Date of Award

1990

Document Type

Dissertation

Degree Name

Doctor of Philosophy (PhD)

Department

Computer Science

First Advisor

John M. Tyler

Second Advisor

George F. Hart

Abstract

A parallel processing framework for the investigation of three dimensional subsurface geological problems is developed. The Floating Point Systems T-20 hypercube parallel computer system is used in the automatic correlation of petrophysical well logs. Parallel processing issues such as processor management, interprocessor communications management, memory management and algorithm development are discussed. Techniques are discussed to use spontaneous potential petrophysical logs to segregate subsurface strata into sand and shale segments. These segments are then used to generate sand/shale ratio logs for use in an automatic subsurface stratigraphic analysis system on a parallel machine. Phase one prepares petrophysical logs for stratigraphic analysis. The petrophysical logs are filtered and cleaned to remove any as salinity effects and improper tool responses. The spontaneous potential log is used to segregate each log into individual sand and shale beds and use these beds to create sand and shale databases which are used to create sand/shale ratio logs for later analysis. Phase two creates and solves a two dimensional matching probability matrix. The theoretical foundation is developed and several implementation issues are discussed. These issues include: (1) how to select data points, (2) how to compare data values from two petrophysical logs, (3) how to view the data, and (4) how to find the optimal set of strata observing several constraints imposed by the nature of the subsurface. Phase three developments parallel processing techniques to handle a multi-dimensional matching probability matrix. Each petrophysical log is treated as an axis of a multi-dimensional matrix with all points from one log being compared with all points from all other logs. A theoretical foundation is developed followed by implementation details. The data storage space required for this study was in excess of 10$\sp{56}$ bytes.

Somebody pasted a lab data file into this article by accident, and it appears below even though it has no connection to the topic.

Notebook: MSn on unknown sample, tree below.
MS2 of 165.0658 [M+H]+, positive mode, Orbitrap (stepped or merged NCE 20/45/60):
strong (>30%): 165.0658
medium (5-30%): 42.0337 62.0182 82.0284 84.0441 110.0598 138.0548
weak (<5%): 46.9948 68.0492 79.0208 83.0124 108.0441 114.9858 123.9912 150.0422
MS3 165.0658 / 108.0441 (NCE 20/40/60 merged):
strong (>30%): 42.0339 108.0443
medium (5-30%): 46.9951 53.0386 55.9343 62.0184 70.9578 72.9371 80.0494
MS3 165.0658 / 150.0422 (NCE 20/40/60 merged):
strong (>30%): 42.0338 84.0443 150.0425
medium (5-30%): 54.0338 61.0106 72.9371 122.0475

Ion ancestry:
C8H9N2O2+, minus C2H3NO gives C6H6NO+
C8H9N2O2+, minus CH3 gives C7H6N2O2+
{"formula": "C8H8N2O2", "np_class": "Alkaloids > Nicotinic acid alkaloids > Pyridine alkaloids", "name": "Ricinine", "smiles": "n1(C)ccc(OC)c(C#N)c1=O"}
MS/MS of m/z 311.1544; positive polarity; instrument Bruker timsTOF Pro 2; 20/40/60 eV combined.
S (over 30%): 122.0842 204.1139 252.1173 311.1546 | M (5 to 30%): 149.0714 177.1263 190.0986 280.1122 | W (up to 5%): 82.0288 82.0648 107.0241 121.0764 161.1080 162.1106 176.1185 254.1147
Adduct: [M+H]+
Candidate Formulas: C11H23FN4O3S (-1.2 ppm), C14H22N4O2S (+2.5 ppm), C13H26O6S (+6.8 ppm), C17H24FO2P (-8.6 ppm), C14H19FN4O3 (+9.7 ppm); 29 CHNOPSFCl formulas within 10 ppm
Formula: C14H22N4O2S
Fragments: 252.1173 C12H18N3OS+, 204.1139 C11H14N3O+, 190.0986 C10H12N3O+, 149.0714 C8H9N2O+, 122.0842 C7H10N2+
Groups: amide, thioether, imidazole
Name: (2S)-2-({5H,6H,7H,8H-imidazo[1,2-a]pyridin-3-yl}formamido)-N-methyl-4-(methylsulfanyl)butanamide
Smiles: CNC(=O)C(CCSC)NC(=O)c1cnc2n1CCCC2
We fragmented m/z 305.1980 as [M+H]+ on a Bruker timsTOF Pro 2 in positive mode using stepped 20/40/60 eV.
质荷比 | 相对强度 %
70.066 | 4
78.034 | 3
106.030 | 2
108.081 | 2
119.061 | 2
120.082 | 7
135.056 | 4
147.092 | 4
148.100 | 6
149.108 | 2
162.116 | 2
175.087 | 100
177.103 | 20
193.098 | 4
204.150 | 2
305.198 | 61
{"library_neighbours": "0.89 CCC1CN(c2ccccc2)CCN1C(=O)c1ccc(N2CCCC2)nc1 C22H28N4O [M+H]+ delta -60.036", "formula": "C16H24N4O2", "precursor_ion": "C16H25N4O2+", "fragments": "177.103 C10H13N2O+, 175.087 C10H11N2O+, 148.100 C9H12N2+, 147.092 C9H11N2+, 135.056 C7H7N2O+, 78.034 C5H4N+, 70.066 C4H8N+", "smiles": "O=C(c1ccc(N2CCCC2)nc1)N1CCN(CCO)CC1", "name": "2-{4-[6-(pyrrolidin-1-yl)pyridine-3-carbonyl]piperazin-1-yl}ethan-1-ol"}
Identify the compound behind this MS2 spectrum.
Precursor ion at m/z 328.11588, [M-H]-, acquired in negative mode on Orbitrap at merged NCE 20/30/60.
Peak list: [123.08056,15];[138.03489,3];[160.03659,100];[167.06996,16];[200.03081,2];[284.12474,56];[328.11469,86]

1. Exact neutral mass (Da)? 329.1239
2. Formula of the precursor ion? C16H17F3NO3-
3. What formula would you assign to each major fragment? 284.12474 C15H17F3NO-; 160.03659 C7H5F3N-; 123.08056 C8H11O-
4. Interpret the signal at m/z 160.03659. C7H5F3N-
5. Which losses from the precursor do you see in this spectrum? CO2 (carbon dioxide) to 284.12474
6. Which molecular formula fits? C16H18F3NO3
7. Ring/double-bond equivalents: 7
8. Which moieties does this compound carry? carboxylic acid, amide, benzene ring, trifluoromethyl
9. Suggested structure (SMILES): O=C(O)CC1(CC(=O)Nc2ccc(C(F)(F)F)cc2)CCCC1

Pages

466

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